This is a story about a rogue plan commission claiming authority over state laws and the constitution.
This is a story of bias reporting by local news outlets to the point many residents hesitate to visit the range for fear of being arrested or shamed if they support a business the media portrays as operating above the law.
With God, the support of family, friends, customers, and with funding from the NRA Civil Rights Defense Fund … the battle continues on. Here’s the right side of this story, as it develops …
A long, long time ago in 1991, Joseph and Sherry Chapo moved to their Agriculturally Zoned 120 acre farm in Jefferson County Indiana and established a shooting range. A few years later the Chapos started their family run sawmill and wood manufacturing business on the same farm. The Chapos later decided to diversify their business offerings while capitalizing on Joseph’s lifelong expertise in firearms and shooting sports. They also wanted to share the love of their historic farm and land with others actively supporting the Second Amendment. In 2012, business plans were put in motion and Deputy Big Shot LLC was formed.
To make sure their business complied with all applicable laws, the Chapos researched, but were unable to locate a gun shop or shooting range listed or regulated anywhere in the county zoning ordinance. The Chapos made an inquiry with the Board of Zoning Appeals/Plan Commission. The secretary informed them that a conditional use permit was required for both uses.
The secretary prepared the application and filled in the classifications provided by the plan commission attorney, placing the gun shop under #595 – Retail Sporting Goods and Bicycles and the outdoor shooting range under #739 – Other Amusements.
The Chapos complied with the required appeals process. It was later determined that the application cited a repealed ordinance.
Opponents thought the classification “Other Amusements” was some form of Adult Entertainment!
The Board of Zoning Appeals (BZA) approved the gun shop at the October 2012 hearing. The shooting range application was tabled until the November 2012 hearing at which time the BZA approved all required elements of the conditional use for the range with the exception of noise. The county ordinance did not address noise in a quantitative measure that the BZA attempted to define at the hearing. The Chapos discovered the Indiana Range Protection Act (IC 14-22-31.5) prohibited the county from regulating their shooting range. For this reason and others, they did not appeal the BZA decision.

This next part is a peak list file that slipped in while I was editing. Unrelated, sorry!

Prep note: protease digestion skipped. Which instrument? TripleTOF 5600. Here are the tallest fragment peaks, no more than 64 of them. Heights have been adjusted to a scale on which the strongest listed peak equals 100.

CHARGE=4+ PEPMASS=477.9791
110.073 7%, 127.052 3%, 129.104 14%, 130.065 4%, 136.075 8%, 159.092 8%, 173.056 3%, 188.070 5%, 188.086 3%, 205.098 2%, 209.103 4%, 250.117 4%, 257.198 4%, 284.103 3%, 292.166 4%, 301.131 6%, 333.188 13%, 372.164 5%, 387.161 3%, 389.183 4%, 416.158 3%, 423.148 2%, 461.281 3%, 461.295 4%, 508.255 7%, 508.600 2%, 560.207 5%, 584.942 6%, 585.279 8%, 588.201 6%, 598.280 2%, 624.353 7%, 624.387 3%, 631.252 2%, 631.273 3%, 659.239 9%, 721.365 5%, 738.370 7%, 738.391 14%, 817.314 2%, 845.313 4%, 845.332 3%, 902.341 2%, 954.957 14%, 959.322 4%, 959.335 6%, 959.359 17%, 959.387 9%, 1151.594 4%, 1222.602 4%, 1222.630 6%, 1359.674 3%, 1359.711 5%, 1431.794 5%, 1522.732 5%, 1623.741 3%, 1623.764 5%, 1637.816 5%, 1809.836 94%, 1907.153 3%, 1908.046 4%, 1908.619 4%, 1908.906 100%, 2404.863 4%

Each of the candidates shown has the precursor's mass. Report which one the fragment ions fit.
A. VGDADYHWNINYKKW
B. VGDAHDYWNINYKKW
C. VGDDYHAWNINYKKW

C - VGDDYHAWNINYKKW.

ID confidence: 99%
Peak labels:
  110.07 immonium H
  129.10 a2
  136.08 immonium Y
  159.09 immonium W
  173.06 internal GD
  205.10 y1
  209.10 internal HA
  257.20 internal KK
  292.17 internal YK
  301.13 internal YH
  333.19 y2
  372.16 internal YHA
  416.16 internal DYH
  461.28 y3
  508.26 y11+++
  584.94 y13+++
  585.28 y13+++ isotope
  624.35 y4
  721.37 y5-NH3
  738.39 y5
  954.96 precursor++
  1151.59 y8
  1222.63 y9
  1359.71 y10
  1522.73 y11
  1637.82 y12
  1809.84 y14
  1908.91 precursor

Fast forward to 2016. A neighbor filed a written complaint with the Zoning Enforcement Officer over the shooting range. The Plan Commission voted to initiate litigation against the Chapos and forward the resolution to the Commissioners; the Commissioners did not sign the resolution. The Plan Commission filed a civil action against Joseph Chapo and Sherry Chapo in the Jefferson County Circuit Court in May 25, 2016.
On May 28, 2016, the Madison Courier reported the lawsuit as front page headlines. The bias article was reported entirely from the county’s perspective. That same evening, the Chapos and their good neighbors woke to the sound of gunshots. The Deputy Big Shot sign was the apparent target of a drive-by-shooting; it did not serve as a good backstop. The Chapos sustained several thousand dollars worth of damage to buildings and equipment. Thankfully, no one was injured. The Chapos were finally served the summons and complaint on June 1st.